In early May, Imran Khan was arrested in the Islamabad High Court on corruption charges. He has since been released. He is an unusual character. When I spoke to him late last year, he manoeuvred his Zimmer frame into view, hobbled around a huge desk at his political party’s headquarters in Islamabad, and dropped heavily into a chair, flanked by the flags of Pakistan and his own Pakistan Tehreek-e-Insaf, the “movement for justice”. He was still carrying a couple of bullets in his leg after an assassination attempt, and looked tired and, if I’m honest, a little frail, too.
He and I were 5,000 miles apart, on a video call between Islamabad and London, part of his international media blitz after the shooting on a highway outside Lahore. He was loquacious, polite and gracious, used my name often and didn’t seem to have it written on the back of his hand.
We spoke for an hour. He was certain that his opponents had tried to kill him; that the military and its secret service were too powerful; and that he was the best man for the top job even though he was sacked by parliament before his first and only term was up.
All this was done with great warmth and butter-wouldn’t-melt-in-his-mouth charm. But when I was checking back through my recording and notes of the hour we spent together, there was little that I could use.
His facts and figures just didn’t add up. It was as if he’d pulled them from thin air. He denied having said things he’s on the record as saying. He insisted his comments had been misconstrued or taken out of context – like his support for the Taliban’s victory in Afghanistan in August 2021; or that educating girls isn’t really part of that country’s culture; or that economic growth under his leadership was in double digits. He obfuscated and backtracked, over-elaborated, fudged, misremembered and just plain got it wrong. The subsequent article was much shorter than I’d planned. Thank goodness I’m not paid by the word.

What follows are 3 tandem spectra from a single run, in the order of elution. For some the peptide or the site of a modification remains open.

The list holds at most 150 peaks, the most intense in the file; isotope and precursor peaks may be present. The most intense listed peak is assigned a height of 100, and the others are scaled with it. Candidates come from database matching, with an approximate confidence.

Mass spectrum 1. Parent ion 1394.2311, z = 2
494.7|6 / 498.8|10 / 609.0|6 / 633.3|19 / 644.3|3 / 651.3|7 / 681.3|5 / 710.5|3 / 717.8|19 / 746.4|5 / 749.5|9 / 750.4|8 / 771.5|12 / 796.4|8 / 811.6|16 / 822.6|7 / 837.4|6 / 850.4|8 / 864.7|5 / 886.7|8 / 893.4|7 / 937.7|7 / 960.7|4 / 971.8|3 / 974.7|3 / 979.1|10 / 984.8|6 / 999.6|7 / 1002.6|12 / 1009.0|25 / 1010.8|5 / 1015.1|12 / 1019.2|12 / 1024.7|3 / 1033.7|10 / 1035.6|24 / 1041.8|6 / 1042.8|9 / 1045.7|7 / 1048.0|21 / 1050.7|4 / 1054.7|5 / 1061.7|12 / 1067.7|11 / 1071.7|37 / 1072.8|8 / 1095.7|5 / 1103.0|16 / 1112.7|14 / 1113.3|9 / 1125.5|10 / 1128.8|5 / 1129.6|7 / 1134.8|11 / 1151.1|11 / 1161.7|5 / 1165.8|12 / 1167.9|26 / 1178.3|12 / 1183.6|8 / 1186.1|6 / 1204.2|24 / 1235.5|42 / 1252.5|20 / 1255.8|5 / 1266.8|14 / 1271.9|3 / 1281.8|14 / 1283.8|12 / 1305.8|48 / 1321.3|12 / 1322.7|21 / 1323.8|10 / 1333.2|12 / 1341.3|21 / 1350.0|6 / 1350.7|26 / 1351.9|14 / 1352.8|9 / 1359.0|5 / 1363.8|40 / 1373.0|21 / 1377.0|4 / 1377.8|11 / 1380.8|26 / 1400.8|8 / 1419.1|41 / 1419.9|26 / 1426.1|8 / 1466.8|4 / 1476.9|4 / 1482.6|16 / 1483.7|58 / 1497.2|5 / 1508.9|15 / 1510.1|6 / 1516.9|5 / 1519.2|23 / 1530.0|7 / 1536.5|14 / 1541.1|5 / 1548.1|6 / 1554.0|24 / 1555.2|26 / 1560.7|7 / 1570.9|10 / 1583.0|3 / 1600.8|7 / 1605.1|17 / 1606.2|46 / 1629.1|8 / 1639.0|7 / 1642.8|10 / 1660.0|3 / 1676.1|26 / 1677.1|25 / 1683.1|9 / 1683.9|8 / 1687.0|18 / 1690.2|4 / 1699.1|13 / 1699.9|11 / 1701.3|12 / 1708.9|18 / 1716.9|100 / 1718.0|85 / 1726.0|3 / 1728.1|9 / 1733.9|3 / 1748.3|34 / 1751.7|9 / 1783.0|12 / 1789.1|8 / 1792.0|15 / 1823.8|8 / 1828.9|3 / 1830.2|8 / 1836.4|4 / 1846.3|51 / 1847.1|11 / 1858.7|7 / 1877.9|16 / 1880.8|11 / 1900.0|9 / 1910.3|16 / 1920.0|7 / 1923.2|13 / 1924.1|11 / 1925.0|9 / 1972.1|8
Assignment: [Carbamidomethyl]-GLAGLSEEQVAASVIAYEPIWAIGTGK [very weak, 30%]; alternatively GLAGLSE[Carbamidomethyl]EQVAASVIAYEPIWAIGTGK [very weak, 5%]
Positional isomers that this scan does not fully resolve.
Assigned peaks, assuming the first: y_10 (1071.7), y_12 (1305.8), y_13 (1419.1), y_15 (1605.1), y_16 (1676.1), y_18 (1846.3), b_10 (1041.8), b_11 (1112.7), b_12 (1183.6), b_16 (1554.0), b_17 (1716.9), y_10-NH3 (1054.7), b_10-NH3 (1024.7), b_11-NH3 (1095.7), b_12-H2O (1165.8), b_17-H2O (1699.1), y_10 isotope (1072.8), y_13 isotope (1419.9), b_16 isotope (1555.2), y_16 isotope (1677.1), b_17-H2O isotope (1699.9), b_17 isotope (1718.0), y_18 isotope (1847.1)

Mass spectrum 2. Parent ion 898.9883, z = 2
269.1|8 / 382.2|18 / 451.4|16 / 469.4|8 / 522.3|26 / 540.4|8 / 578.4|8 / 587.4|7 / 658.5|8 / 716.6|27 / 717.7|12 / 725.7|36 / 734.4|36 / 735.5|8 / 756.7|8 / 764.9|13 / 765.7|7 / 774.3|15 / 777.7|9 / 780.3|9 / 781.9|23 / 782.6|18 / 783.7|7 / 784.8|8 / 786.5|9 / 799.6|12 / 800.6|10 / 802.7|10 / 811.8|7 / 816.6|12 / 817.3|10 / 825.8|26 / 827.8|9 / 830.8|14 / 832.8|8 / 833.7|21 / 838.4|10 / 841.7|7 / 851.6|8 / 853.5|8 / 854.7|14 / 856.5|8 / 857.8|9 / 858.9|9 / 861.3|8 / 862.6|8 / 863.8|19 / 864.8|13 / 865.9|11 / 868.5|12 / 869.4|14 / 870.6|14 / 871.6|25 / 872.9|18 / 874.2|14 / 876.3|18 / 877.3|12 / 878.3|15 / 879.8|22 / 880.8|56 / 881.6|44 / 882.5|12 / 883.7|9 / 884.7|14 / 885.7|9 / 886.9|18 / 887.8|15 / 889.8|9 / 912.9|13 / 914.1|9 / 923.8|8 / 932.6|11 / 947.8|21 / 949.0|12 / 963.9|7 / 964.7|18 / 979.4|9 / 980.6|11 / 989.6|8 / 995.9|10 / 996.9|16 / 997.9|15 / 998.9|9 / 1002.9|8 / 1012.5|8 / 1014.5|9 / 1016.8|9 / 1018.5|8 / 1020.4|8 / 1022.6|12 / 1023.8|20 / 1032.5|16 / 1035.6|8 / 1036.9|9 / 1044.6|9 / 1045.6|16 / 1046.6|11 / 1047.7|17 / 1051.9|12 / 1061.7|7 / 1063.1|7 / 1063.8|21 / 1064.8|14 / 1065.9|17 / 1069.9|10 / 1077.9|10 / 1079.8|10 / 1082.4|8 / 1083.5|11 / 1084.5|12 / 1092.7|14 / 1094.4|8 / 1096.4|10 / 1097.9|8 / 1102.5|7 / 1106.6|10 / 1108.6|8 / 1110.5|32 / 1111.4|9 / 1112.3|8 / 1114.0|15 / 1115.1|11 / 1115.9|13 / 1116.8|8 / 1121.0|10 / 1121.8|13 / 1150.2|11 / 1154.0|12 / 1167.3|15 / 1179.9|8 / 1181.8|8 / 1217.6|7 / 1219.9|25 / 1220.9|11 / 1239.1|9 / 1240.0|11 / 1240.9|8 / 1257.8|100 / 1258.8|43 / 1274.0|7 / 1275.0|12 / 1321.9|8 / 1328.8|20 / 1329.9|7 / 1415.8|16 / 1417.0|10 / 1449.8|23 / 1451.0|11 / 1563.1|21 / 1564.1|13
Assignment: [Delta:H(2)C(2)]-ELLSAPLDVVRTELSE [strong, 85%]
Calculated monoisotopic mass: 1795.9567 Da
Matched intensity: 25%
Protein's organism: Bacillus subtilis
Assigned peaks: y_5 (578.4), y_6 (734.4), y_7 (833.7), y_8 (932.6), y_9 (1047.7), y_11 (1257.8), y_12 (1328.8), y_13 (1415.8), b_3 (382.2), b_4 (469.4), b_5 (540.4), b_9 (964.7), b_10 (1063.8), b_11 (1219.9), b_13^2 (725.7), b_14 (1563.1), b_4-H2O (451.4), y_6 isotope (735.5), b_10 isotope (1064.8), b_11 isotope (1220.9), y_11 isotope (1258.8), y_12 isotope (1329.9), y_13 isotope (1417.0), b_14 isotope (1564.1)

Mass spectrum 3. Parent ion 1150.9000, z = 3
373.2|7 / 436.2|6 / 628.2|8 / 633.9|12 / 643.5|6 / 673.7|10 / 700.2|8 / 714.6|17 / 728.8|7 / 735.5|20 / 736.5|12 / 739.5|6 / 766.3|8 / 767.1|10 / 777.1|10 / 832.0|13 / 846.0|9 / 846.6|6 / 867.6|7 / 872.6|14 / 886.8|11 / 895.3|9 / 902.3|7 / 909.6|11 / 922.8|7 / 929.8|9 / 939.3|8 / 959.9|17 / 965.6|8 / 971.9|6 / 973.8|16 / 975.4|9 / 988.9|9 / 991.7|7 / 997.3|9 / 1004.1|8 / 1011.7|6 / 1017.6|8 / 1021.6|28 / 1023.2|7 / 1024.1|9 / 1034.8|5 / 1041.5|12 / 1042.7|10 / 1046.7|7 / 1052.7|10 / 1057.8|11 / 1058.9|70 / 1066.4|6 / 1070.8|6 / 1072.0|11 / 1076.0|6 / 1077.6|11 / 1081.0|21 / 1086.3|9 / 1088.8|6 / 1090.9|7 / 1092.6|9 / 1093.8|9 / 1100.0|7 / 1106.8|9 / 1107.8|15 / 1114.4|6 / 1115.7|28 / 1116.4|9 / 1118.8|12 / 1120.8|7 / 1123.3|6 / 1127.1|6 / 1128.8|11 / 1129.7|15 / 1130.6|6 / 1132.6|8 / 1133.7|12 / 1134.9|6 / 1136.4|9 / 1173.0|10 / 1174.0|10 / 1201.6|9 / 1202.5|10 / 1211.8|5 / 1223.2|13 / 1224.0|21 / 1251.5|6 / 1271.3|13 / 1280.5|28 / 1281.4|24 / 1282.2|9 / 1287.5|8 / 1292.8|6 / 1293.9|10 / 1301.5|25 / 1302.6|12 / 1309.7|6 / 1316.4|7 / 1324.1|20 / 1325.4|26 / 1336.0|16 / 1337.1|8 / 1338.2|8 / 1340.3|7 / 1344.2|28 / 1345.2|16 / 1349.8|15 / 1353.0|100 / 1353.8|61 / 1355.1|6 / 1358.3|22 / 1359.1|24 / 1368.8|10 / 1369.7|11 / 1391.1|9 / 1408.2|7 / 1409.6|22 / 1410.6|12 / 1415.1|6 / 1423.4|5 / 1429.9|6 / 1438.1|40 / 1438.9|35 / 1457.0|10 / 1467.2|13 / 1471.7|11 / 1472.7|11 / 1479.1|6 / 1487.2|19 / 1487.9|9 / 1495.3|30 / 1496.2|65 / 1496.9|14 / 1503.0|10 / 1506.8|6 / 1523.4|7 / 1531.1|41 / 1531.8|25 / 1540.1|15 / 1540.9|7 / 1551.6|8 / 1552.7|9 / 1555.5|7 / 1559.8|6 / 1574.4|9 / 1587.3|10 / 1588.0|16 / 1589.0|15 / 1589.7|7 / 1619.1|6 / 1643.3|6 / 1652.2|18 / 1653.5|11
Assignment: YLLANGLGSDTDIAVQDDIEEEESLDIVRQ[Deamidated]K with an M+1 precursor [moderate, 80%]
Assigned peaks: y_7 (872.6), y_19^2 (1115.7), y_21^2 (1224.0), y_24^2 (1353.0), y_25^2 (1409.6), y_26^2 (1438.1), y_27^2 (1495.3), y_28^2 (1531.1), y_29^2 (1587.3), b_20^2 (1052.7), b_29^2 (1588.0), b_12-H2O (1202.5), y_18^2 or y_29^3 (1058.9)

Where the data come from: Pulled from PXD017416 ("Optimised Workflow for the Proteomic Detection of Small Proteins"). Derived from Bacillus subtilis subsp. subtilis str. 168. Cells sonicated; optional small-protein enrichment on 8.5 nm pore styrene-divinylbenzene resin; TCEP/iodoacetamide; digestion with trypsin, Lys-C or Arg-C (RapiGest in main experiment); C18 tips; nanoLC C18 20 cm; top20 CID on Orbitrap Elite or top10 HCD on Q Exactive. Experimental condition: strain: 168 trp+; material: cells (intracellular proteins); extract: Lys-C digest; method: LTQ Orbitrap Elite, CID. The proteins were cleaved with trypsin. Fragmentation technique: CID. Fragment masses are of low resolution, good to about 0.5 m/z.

Imran Khan is a populist – he will do and say whatever it takes to make people love him. People like this – Donald Trump, Boris Johnson, Jair Bolsonaro, Viktor Orbán, Narendra Modi – are divisive and anti-democratic. They hate media scrutiny and treat journalists like the enemy – until they need the oxygen of publicity.
Since setting up his PTI party in 1996, Khan has become Pakistan’s towering political troublemaker. He was happy to have the military’s support to bring him to power in 2018, but was soon trying to diminish the army’s influence. He promised to create a welfare state, tackle corruption, reform state bureaucracy and level the playing field. None of it worked.
Amid the political gridlock he has caused since parliament’s no-confidence vote last April, inflation has soared and the currency has plummeted. Poverty is rising and the middle classes are feeling its pull. Among my friends in Pakistan, some are going off-grid, installing solar panels and turning their small gardens into vegetable patches and chicken coops to make sure they can keep the lights on and their children fed.
At a think tank event in London this month, three people described Khan to me as a “cult”. He is charismatic, unlike the incumbent administration, which is a collection of dynastic names who believe power is their birthright. If it doesn’t work out, they can simply fly back to their family mansions in Kensington or Dubai or wherever. Right now, Khan is the only alternative, and it’s likely that if elections were held tomorrow – or even in September, when they’re due – he’d emerge the winner, probably by a landslide. Whether he’d be able to fix the country is a moot point.
An international playboy who captained the Pakistan cricket team to World Cup victory, who married the gorgeous daughter of a British billionaire, and put his efforts into building a research hospital in Pakistan after his mother died of cancer; Khan could have stopped there, and his legend would have been secure. But adulation is a tough drug to give up. And power, it seems, is just an impossible habit to kick.